Systemic Lupus Erythematosus (SLE or lupus)


What is it?

Systemic lupus erythematosus (also known as simply ‘lupus’) is a systemic autoimmune disorder. In these kinds of disorders, the body’s immune system attacks normal healthy tissues, causing  inflammation and possibly damage to the tissues and organs. Lupus can affect any part of the body, including joints, skin, blood cells, nervous system, and internal organs (such as the brain, heart, liver, kidneys, or lungs). People who suffer from lupus experience cycles of flares and remission, where they have periods of feeling ill and periods of feeling well. The disease occurs eight times more often in women than in men, and onset is most frequent between the ages of 15 and 35. It specifically occurs more frequently in African American women, and in women of Asian, Hispanic, and Native American descent. There is also a very small risk that a child or a sibling of a lupus patient may also develop the disease.

Causes

The cause of lupus is currently unknown, though the disease may be attributed to a combination of genetic, immune, environmental and, possibly, hormonal factors. Although no specific gene that causes lupus has been identified, several have been proposed to determine the propensity of developing the disease. Studies also suggest that several genes may determine which organs and tissues are affected in a patient with lupus, as well as how severe their disease will be. In addition to genetics, factors such as stress, sunlight, some drugs and viruses, and other infectious agents may be involved in the development of the disease.

Symptoms

Lupus symptoms vary significantly from patient to patient and can range from mild to serious. People with lupus may experience new symptoms over time or different symptoms during different flares.

Furthermore, lupus often mimics the symptoms of other diseases, and the frequency at which these symptoms present themselves may be quite unpredictable. A distinguishing symptom of lupus is the butterfly-shaped facial rash that spreads across both cheeks and bridge of the nose. However, the rash is not present in all cases of lupus. Other symptoms of lupus may include, but are not limited to:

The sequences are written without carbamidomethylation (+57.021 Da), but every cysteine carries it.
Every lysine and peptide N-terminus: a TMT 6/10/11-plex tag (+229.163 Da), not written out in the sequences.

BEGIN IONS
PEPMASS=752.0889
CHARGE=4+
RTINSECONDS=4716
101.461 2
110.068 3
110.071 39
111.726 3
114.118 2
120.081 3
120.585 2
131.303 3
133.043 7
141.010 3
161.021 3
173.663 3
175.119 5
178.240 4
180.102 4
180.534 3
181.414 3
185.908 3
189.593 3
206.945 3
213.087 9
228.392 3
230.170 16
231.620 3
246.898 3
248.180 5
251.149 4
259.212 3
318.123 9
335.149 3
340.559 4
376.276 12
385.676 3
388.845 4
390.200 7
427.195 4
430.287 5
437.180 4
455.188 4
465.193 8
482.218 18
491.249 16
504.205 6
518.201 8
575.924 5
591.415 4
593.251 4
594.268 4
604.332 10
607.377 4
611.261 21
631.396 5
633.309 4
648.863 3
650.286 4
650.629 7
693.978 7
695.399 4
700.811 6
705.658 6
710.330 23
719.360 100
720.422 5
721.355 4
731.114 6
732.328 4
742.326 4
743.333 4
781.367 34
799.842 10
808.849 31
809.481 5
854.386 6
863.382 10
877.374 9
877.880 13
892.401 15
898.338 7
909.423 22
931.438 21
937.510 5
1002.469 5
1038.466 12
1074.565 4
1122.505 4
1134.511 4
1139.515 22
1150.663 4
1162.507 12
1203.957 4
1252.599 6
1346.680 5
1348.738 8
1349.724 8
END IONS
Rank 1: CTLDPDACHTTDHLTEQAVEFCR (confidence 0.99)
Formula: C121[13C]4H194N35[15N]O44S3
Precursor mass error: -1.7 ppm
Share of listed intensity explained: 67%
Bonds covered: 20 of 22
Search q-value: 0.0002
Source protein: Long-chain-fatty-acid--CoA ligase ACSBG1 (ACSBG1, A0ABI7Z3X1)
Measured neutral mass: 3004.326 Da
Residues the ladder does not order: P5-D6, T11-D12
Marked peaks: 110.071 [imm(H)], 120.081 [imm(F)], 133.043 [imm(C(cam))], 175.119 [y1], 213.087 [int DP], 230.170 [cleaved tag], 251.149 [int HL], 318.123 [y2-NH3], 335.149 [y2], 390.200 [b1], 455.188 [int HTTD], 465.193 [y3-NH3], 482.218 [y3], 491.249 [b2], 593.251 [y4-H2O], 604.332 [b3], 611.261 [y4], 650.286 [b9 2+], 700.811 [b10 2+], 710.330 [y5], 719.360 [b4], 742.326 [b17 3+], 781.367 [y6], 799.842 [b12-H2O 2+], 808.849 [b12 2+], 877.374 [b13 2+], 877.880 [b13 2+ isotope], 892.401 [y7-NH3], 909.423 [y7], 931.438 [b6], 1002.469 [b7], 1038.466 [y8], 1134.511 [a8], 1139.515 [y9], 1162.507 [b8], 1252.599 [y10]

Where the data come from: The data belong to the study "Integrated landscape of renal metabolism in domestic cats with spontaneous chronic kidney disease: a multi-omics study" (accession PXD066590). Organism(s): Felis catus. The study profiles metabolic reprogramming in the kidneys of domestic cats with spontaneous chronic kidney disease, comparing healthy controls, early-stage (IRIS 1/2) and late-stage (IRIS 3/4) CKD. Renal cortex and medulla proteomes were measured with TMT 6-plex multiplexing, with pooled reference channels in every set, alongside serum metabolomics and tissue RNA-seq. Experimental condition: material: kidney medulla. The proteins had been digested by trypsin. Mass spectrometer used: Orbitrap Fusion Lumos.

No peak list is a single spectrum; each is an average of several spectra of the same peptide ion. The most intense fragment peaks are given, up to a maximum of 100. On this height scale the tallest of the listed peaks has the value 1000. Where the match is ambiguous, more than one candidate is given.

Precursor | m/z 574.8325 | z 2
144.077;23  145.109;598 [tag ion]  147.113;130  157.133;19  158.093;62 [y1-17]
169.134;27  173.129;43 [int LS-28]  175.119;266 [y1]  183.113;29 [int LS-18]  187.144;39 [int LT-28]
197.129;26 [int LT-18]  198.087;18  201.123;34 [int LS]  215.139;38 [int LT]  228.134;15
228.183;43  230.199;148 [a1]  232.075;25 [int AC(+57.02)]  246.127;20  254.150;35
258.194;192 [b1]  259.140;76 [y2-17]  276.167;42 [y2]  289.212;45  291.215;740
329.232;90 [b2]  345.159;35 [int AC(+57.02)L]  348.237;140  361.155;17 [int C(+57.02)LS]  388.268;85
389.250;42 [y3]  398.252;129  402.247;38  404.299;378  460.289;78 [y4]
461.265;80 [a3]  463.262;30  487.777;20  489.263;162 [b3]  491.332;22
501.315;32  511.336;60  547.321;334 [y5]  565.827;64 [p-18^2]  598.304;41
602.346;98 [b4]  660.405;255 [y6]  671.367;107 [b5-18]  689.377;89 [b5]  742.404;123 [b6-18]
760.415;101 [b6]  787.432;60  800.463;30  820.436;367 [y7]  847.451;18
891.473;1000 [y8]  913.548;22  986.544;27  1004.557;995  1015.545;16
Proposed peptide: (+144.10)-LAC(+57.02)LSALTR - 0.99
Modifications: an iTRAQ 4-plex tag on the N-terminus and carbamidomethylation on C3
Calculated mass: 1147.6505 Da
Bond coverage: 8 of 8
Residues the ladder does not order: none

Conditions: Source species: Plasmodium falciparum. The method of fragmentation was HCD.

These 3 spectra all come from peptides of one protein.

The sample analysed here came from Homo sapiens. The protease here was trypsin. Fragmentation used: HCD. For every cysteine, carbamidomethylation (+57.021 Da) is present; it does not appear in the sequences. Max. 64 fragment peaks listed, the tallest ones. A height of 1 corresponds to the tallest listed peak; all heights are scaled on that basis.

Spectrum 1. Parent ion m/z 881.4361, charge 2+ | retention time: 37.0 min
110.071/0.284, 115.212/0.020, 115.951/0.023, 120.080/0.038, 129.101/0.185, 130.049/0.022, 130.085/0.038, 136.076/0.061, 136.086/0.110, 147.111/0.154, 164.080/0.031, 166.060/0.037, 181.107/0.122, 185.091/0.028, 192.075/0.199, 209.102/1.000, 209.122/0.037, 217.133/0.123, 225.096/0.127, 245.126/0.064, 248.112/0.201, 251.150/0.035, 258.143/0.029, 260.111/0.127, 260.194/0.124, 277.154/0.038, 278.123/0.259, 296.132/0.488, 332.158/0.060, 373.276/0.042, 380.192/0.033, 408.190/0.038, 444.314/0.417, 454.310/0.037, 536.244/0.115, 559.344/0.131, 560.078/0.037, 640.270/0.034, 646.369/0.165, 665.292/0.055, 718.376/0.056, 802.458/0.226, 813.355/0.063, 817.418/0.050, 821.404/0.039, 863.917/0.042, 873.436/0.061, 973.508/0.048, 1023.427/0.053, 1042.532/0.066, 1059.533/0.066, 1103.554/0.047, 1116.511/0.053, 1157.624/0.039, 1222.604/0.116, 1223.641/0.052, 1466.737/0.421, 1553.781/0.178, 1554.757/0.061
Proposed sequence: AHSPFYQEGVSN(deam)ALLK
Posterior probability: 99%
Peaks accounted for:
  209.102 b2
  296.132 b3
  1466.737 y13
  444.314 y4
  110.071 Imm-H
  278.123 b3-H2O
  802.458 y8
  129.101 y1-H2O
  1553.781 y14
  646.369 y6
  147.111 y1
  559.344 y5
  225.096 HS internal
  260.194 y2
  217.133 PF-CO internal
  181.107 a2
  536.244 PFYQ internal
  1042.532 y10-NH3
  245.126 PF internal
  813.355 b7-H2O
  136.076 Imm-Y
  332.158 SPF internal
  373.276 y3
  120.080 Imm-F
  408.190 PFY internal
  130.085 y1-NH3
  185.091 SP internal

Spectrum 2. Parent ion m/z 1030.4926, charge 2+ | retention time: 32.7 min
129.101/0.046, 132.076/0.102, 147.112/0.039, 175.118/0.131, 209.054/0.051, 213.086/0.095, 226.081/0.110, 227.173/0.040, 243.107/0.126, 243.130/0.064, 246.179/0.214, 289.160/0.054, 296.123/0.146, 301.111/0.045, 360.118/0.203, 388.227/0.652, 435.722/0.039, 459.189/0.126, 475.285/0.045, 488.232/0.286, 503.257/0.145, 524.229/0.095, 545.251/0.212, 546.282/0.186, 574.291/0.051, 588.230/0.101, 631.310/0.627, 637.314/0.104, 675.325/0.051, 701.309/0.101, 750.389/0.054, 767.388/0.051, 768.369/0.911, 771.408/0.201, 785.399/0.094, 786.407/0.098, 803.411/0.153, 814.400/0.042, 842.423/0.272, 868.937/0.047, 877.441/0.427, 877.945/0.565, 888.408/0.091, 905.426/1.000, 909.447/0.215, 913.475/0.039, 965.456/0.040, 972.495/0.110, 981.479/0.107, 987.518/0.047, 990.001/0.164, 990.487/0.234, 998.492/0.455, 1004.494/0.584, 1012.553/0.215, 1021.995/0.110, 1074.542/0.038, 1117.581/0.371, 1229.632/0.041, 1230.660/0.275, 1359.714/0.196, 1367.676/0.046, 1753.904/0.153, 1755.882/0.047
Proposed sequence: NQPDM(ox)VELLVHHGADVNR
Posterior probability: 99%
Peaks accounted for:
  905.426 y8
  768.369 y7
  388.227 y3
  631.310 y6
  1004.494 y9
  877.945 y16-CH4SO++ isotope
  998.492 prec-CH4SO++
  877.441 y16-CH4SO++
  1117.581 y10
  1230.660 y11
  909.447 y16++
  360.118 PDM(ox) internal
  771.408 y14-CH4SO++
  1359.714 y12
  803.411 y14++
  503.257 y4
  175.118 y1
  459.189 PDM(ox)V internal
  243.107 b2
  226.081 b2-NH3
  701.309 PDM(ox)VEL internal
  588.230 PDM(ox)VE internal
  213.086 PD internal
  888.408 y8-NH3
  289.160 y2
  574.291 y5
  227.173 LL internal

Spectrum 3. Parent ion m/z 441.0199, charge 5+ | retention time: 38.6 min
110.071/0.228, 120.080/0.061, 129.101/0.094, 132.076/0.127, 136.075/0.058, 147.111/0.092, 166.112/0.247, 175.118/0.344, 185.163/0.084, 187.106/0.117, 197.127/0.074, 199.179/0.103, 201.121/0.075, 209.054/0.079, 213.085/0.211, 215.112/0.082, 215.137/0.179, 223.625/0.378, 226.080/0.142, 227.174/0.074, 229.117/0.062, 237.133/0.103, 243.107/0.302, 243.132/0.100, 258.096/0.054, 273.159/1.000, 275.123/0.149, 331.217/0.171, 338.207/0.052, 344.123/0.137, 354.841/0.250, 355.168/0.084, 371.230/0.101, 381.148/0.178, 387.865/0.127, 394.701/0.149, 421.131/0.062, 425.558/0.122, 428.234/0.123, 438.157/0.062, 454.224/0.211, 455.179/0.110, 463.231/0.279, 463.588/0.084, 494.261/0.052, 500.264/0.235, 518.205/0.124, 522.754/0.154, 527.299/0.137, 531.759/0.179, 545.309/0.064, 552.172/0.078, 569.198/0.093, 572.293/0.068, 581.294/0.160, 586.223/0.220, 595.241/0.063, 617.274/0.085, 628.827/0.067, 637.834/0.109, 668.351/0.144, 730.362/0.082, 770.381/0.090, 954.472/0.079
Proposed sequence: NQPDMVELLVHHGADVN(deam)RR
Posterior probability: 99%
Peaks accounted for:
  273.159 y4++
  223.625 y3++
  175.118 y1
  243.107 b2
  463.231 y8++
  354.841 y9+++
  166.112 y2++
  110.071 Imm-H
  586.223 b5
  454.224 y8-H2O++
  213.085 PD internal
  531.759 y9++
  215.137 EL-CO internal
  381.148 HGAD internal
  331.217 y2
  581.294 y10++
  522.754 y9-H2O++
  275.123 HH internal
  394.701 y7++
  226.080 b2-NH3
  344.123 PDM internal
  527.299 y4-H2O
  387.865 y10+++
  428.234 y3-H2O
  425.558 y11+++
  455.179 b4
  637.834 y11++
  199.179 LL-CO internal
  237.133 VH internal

• Fatigue
  • Low-grade fever
  • Swollen, stiff, and painful joints (arthritis)
  • Muscle pain
  • Photosensitivity (sensitivity to sunlight, which may worsen rashes)
  • Seizures
  • Chest pain
  • Hair loss
  • Headaches
  • Dizziness
  • Depression
  • Memory loss and confusion
  • Raynaud’s phenomenon (fingers or toes turning white in cold temperatures due to poor circulation).

Diagnosis and treatment

Due to its varied symptoms, lupus may be difficult to accurately diagnose and in some cases can take months or years. Diagnosis requires a careful assessment of medical history, close examination of symptoms, blood count testing, and blood and urine tests to determine presence of antibodies, particularly the antinuclear antibody (ANA). However, these tests are complicated by the fact that other infections and autoimmune diseases also produce ANA. In fact, ANA is even occasionally detected in healthy people. Furthermore, some people can have more than one autoimmune disease, making diagnosis even more complex.

At present, although there is no known cure for lupus, it can be treated and managed so that people can lead active and high quality lifestyles. Lupus patients are closely monitored to track the progress of the disease and, because of its complexity, several different health care specialists may be involved at different times to develop individualized treatment plans. The main goals of treatment are to decrease inflammation and minimize damage to organs. Common drugs used by lupus patients include nonsteroidal anti-inflammatories, anti-malarials, corticosteroids, and immunosuppressants. It is always important for all people with lupus to maintain good communication with their doctors and have regular check-ups. Patients come to understand what causes their flares and can take steps to prevent or lessen them so that they can experience better health overall.

Sources:

http://www.nlm.nih.gov/medlineplus/ency/article/000435.htm

http://www.medicinenet.com/systemic_lupus/article.htm

http://www.healthline.com/health/systemic-lupus-erythematosus#Overview1

http://www.webmd.com/lupus/systemic-lupus-erythematosus

 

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